About 15 million Nigerian children work and these are the challenges they face

File 20180717 44094 fmecx.jpg?ixlib=rb 1.1
Policies must be put in place to reduce the number of working children in Nigeria.
Shutterstock/Atfie Sahid

Prof. ‘Dimeji Togunde, Spelman College

Stories of children being used in Nigerian mines have hit the headlines. But this phenomenon isn’t uncommon. About 15 million Nigerian children work –- the highest rate of working children in West Africa.

Globally there are over 168 million children, aged 5 to 14, that work. While most studies focus on child labour that happen in rural and agricultural areas, very few have reported the dangers experienced by children in urban areas of Africa where they work as street hawkers, hustlers, vendors and domestic servants.

But in a rapidly growing society such as Nigeria, where poverty is widespread, child labour in urban areas has become a systemic avenue for augmenting parental income. Though it may build the entrepreneurial skills of youngsters for later life, it can have detrimental consequences.

I set out to find out more about the lives of children who are working. Drawing on interviews with 1,535 children (aged 8 – 14 years) and their parents, my study documented their experiences. It showed that although child labour provides significant economic assistance towards the sustenance of the family, children don’t get a proper education and experience negative health and social consequences in the process.

Working children

Over half the children interviewed were female and the average age of all children was 12 years, though some were as young as 7-years-old. Most were engaged in sales (such as street hawking) and services (like car washing). While some of the children worked as much as six hours a day, the average daily hours of work was four.

When it came to the parents, more than two-thirds were engaged in trading and services, the remaining 28.4% were employed in administrative and professional occupations, indicating more education. Regarding parental income, an overwhelming 8 out of 10 parents earned about 20,000 Naira (about USD$55) per month. Such low earnings mean the households turned to using the labour of their children to supplement the family’s income.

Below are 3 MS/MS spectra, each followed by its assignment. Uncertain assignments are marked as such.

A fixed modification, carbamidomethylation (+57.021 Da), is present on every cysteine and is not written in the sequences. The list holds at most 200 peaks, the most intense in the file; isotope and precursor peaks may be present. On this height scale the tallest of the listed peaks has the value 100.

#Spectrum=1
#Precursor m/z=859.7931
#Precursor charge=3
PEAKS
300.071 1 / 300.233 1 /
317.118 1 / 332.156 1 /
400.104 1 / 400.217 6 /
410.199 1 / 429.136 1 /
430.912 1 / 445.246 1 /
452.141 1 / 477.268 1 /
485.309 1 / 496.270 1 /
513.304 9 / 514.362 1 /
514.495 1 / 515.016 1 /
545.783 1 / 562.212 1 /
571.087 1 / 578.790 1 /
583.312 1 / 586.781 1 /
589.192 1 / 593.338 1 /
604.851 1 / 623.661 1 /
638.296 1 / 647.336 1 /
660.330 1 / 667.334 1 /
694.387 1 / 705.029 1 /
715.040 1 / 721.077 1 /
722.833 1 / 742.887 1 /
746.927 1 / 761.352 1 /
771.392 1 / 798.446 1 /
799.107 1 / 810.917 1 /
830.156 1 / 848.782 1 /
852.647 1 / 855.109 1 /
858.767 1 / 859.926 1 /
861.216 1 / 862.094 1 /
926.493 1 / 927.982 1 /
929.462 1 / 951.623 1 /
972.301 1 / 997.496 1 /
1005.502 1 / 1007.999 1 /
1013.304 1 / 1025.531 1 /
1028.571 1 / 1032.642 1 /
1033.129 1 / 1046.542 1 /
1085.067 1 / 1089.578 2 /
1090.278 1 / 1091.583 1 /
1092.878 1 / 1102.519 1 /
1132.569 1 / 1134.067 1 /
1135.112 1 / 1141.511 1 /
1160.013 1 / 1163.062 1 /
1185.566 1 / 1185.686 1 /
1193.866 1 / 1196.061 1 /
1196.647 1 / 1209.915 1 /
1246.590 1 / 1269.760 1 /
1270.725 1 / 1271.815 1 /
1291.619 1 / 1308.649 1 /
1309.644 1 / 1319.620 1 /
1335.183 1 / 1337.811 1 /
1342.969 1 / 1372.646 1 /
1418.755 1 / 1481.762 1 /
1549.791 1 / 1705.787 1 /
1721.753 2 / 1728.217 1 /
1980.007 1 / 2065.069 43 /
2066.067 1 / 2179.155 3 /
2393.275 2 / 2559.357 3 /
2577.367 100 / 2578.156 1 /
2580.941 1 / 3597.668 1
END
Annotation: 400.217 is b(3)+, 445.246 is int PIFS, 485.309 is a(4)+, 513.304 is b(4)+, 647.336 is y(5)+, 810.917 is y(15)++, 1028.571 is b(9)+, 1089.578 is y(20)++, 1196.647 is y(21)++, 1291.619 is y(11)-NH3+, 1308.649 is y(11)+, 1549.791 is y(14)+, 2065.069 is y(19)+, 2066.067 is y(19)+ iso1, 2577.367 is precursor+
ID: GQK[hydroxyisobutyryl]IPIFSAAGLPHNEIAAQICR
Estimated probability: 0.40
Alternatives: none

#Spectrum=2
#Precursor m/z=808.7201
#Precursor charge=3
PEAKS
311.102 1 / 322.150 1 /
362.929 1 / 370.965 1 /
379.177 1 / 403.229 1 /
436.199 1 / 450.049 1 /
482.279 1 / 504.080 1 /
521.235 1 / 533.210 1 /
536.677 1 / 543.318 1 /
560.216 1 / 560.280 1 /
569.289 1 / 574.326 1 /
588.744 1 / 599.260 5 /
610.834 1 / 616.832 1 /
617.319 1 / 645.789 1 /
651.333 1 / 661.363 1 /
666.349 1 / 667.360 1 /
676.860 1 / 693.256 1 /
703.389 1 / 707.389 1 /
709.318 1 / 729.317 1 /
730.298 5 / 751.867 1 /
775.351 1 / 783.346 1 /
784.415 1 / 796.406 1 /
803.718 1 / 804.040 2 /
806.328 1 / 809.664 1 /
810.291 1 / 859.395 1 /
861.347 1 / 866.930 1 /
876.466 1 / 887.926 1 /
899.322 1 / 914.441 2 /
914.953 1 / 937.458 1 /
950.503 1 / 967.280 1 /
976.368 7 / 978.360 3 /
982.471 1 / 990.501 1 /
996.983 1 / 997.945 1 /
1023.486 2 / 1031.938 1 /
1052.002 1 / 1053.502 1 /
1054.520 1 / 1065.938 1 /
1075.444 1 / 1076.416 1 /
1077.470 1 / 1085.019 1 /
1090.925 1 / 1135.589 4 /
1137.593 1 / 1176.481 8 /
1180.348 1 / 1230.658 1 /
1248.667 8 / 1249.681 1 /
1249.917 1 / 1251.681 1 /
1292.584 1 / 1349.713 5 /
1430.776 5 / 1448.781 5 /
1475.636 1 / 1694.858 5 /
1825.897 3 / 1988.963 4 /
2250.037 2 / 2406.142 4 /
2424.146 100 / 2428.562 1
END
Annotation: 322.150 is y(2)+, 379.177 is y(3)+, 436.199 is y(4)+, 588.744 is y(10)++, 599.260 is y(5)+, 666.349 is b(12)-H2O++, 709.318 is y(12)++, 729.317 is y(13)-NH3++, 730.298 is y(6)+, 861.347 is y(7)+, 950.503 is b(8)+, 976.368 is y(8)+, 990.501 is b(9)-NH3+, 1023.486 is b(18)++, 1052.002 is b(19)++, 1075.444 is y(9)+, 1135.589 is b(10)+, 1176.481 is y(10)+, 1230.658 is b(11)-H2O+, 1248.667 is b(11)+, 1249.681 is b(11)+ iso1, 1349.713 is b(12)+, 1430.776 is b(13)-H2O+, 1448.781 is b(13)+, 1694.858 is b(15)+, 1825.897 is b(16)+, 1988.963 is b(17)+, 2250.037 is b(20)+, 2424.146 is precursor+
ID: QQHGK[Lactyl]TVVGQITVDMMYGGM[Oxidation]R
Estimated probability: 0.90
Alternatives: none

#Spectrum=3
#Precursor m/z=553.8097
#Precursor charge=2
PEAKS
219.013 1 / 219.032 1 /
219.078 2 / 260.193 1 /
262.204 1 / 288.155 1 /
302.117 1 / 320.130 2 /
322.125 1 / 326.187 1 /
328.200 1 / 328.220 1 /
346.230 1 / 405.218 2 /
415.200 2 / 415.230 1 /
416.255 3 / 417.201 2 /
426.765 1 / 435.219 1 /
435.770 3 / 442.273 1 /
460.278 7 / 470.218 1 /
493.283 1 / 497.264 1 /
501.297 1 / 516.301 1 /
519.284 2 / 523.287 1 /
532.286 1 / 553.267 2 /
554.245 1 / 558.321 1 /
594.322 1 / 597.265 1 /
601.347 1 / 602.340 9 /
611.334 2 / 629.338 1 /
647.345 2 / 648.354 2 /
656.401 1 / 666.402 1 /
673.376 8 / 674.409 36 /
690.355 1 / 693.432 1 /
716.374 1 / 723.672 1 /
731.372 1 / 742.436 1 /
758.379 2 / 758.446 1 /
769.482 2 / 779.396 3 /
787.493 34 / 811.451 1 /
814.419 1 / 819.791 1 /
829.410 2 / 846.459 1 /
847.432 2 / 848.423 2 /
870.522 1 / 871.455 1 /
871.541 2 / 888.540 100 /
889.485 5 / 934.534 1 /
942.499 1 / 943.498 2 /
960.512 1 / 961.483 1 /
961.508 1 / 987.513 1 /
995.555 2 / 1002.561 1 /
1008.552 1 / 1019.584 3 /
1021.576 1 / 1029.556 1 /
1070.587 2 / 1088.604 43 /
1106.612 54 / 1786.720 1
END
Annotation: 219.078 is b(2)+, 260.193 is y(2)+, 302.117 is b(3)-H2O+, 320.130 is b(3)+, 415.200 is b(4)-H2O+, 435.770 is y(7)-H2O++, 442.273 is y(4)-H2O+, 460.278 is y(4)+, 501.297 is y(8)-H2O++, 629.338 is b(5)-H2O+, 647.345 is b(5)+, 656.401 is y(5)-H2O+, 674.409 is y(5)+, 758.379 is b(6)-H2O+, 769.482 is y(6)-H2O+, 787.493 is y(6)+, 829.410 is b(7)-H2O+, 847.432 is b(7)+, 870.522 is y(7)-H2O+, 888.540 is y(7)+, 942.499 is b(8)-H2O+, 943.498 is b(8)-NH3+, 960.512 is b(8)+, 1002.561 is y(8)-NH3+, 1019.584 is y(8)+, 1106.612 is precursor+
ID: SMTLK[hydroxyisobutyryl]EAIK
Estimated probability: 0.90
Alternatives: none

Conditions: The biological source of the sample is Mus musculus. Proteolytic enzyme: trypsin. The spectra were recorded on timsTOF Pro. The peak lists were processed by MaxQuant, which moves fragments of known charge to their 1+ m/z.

Despite the economic benefits of child labour, the findings show that children face a variety of challenges in their daily activities.

More than a third had experienced accidents involving motor vehicles. “John,” a boy aged 9, complained that: “I get hit by car and motorcycles when I want to cross the roads.”

Surprisingly, 1 out of 7 children told our interviewers about attempted kidnapping.
“Laide”, a 10 year-old-girl, narrated a scenario where two men wanted her to follow them by promising to give her 5,000 Naira (about USD$14).

The study also found that about 1 out of 10 children had been subjected to rape, sexual molestation, or assault while on the streets selling foodstuffs and fruits.

“Tayo”, a 13 year old girl said: “At times, some men would pretend that they want to buy things from me, but later would be touching my body.” “Kehinde”, a 14-year-old girl, said: “I was raped twice and became pregnant on one occasion by two men…My parents aborted the pregnancy so that it wouldn’t ruin my education.”

Because children spend considerable time away from their family and household, about one-quarter (22.8%) reported that gangsters would invite them to join in their bad activities. “Tolu”, an 11-year-old boy said: “Touts and gangsters would come to me and ask me to smoke Indian hemp (marijuana). Sometimes, they would ask me to describe my house so that they can come to visit me and invite me to join them in their activities.”

Almost one quarter (24.1%) of children miss one day or more of school each week. Moreover, 7 out of 10 of the working children attribute their poor school attendance to tiredness or sickness resulting from long distance walking due to their daily work activities, while the remaining 28% miss school because of their parents request that they should sell foodstuffs instead of attending school that day. This finding shows how child labour can have a detrimental effect on child health, which invariably affects their school attendance.

When children do go to school, about half are sometimes, or always, late. When asked why they’re late, 52.6% cited child labour as the major reason. Another one-third mentioned tiredness or illness as reasons for the lateness. Again, child labour appears to have a negative impact on their punctuality which does not bode well for effective learning and success in school.

Children were also asked about opportunities for doing homework after school. Just a little over 40% said that child labour does not hinder their time for homework.

Finally, interviews with the children reveal that two-thirds do not have time for recreation, although the remaining one-third manage to play with friends during the time they are engaged in child labour. Child labour disturbs children’s leisure time, hindering their optimal social development which they get through interacting with peers.

New policies

I recommend that policies need to be put in place that reduce the number of children working in Nigeria. Policy programmes such as credit facilities, poverty reduction schemes, by creating jobs for adults, and the provision of affordable medical facilities would improve the quality of lives and, consequently, reduce the need for child labour.

The ConversationExisting laws should also be enforced, including compliance with the minimum working age and ensuring universal enrolment of Nigerian children in schools.

Prof. ‘Dimeji Togunde, Associate Provost for Global Education & Professor of International Studies, Spelman College

This article was originally published on The Conversation. Read the original article.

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